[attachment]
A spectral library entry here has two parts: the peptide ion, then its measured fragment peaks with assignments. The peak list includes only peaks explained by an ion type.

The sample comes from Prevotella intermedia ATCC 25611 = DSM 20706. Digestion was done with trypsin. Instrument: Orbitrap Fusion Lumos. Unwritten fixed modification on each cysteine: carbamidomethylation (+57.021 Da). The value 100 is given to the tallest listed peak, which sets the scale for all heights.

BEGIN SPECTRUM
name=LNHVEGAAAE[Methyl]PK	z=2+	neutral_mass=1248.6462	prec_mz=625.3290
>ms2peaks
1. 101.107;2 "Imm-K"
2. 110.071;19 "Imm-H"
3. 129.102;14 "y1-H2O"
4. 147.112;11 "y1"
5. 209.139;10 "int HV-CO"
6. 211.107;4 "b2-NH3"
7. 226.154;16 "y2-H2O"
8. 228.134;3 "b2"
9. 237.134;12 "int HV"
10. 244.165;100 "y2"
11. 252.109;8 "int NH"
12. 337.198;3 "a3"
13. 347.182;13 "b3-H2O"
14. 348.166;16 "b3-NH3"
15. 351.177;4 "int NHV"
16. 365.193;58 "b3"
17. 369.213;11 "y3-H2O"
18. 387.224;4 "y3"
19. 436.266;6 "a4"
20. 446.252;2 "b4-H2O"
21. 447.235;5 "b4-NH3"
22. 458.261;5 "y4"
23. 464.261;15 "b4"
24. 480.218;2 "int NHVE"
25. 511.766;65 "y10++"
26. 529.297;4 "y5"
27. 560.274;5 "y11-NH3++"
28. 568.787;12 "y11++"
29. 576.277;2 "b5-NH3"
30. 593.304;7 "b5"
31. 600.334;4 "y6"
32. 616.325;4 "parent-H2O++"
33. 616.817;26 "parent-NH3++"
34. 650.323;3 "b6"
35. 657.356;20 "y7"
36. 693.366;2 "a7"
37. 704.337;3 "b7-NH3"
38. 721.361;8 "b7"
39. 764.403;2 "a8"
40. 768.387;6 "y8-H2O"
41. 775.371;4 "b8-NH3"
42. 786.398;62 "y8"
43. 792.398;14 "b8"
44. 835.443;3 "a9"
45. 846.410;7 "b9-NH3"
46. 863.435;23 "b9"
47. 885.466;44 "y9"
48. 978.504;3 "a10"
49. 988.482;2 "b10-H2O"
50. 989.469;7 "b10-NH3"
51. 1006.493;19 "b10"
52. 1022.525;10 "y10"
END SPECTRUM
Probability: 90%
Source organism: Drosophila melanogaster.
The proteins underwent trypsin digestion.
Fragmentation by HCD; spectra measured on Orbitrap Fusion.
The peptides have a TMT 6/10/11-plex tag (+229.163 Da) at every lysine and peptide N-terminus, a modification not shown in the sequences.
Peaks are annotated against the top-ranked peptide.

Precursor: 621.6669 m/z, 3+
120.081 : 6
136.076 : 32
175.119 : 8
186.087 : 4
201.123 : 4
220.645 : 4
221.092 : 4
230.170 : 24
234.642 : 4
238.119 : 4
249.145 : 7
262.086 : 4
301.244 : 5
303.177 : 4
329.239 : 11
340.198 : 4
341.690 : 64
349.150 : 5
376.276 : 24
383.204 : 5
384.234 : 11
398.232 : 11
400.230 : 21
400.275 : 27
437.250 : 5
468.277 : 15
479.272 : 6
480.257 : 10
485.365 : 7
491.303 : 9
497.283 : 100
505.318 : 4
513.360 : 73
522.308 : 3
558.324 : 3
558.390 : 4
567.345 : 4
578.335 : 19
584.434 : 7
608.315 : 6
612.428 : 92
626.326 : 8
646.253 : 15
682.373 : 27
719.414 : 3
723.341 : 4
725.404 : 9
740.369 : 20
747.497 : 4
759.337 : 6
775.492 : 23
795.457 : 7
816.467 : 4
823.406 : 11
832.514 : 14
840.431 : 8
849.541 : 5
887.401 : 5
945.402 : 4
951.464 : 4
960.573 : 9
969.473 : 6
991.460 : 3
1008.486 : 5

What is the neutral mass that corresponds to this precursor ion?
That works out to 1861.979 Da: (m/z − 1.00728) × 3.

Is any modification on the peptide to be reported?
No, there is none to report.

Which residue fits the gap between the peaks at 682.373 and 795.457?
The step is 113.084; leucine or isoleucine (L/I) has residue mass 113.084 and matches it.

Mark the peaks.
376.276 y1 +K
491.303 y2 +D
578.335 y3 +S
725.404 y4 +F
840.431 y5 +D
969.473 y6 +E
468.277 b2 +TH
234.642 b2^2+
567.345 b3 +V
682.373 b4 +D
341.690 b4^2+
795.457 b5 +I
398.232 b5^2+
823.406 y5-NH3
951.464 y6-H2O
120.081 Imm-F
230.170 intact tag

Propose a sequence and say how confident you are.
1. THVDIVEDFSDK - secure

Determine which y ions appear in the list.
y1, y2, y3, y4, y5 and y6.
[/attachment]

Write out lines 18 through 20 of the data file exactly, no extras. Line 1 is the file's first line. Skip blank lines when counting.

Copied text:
13. 347.182;13 "b3-H2O"
14. 348.166;16 "b3-NH3"
15. 351.177;4 "int NHV"